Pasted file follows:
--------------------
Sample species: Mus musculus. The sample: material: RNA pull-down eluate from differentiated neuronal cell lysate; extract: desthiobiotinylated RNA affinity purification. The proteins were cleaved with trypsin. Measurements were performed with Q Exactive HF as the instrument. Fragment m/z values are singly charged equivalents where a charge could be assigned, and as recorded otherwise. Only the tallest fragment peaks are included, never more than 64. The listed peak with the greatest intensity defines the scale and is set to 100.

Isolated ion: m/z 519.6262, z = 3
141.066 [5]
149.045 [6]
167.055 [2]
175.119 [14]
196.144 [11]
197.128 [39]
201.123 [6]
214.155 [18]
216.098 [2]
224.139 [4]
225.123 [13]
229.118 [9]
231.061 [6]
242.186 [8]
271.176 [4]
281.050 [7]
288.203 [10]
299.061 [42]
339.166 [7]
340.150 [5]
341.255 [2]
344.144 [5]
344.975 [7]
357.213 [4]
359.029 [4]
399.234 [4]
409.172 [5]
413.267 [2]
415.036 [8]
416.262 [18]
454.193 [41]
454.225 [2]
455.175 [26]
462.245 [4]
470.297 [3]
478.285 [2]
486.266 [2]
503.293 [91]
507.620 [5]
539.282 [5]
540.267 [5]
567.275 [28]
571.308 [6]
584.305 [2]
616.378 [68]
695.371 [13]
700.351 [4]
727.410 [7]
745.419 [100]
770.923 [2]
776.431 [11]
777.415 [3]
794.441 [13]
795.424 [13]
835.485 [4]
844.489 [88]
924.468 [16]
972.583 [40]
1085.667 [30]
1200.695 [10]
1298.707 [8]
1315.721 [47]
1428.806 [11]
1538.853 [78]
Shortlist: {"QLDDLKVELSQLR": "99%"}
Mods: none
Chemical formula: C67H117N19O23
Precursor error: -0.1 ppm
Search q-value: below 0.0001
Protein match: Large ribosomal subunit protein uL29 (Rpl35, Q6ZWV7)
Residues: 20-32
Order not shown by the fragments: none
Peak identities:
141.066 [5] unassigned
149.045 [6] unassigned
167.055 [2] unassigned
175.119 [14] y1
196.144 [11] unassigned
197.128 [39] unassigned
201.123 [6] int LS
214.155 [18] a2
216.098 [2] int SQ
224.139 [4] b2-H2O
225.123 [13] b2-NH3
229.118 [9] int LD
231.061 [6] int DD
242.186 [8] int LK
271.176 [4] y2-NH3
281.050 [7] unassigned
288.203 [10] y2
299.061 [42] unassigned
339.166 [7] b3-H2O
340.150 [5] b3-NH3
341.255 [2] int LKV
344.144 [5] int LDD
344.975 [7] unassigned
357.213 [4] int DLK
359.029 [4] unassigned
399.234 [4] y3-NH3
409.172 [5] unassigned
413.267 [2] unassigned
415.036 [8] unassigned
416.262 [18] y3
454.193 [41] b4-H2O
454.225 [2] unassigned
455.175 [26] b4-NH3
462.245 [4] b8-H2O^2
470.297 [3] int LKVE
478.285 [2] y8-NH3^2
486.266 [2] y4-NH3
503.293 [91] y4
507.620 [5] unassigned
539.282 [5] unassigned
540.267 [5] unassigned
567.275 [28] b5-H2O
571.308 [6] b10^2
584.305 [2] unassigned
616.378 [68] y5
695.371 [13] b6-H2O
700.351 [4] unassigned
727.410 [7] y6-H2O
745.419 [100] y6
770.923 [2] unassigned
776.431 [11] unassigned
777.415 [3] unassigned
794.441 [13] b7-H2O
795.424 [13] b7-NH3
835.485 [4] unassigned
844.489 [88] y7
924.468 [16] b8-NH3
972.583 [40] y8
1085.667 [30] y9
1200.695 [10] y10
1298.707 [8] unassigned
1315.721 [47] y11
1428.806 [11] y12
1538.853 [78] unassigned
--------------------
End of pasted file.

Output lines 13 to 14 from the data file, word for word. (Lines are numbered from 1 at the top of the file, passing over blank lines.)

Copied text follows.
225.123 [13]
229.118 [9]